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Deutz-Fahr German tractor, now a part of SAME Deutz-Fahr, traces its roots to 1894 when Deutz was founded. Deutz merged with Fahr, founded in 1870 by Johann Georg Fahr, in 1961 to become Deutz-Fahr. KHD, (Klöckner-Humboldt-Deutz), became the owner of Deutz-Fahr.
In 1969, KHD purchased the KÖLA company, a German-based manufacturer of combines.
Other joint ventures or cooperations included the Agrale-Deutz, with the Agrale tractor company; collaborations with the Indian Kirloskar company, manufacturer of engines and tractors; MeMo, a German company that exported Deutz-based tractors to the USA; PMA in Algeria; owned 30% of the Steiger company after International Harvester sold out; Torpedo, which built licensed tractors, sometimes under the Torpedo Deutz name; and trac-technik, (derived from Deutz Intrac's).
In Canada, Deutz-Fahr tractors were sometimes sold under the Co-op Implements name through a co-op of dealers.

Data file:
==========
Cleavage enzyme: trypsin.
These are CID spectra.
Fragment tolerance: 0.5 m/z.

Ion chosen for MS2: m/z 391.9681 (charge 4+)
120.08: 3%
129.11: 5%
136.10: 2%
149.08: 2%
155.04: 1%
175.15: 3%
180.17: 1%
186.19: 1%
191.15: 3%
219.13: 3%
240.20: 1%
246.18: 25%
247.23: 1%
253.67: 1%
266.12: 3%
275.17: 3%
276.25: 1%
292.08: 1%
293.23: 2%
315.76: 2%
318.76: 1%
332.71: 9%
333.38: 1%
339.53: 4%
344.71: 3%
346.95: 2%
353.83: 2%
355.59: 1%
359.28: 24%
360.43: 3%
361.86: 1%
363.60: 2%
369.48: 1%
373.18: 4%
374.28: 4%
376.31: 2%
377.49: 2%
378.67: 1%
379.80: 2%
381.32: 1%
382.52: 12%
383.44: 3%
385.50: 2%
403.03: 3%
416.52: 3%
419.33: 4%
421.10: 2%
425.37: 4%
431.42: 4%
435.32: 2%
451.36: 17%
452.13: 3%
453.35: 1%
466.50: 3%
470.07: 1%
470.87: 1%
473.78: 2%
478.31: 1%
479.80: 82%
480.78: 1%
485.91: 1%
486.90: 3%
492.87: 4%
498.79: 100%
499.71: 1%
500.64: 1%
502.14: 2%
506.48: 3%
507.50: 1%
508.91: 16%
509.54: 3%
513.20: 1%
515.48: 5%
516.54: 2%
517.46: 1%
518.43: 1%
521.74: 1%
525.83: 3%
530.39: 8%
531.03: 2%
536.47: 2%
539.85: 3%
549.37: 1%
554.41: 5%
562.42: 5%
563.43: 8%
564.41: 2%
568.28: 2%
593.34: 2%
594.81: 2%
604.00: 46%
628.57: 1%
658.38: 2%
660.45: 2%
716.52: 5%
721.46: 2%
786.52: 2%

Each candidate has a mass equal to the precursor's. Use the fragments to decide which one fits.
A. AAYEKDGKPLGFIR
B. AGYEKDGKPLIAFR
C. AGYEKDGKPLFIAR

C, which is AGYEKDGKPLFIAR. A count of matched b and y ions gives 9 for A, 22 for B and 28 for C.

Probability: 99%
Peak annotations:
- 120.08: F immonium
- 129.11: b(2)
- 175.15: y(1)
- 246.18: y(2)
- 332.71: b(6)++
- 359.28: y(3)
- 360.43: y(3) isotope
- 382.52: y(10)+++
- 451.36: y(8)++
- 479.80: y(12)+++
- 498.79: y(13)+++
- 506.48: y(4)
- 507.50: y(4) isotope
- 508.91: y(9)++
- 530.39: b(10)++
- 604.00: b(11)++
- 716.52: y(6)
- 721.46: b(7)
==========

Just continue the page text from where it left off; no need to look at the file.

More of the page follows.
KHD moved to grow the company with the purchase of the farm equipment business of the Allis-Chalmers company in 1985, which included the Gleaner combines. The Allis-Chalmers name was retired from the line, and it became Deutz-Allis.
KHD and Deutz-Allis struggled financially, and Deutz-Fahr sold the North American operations to a newly formed group, the Gleaner-Allis Corporation, later changed to Allis Gleaner Corporation, or AGCO, in 1990.
Deutz-Fahr continued having problems, and sold the Argentine operations to AGCO in 1997, including the Argentine engine business.
In 1995, KHD sold Deutz-Fahr to SAME Lamborghini-Hürlimann (SLH), or SAME, which renamed itself SAME Deutz-Fahr (SDF). The combine business was discontinued and out-sourced to AGCO. All Deutz-Fahr combines were then built at AGCO's Dronningborg factory in Denmark.
Deutz-Fahr had a joint venture in Argentina and built combines under the Deutz-Araus brand. AGCO later discontinued that brand and sold the Araus name to the Metalfor company.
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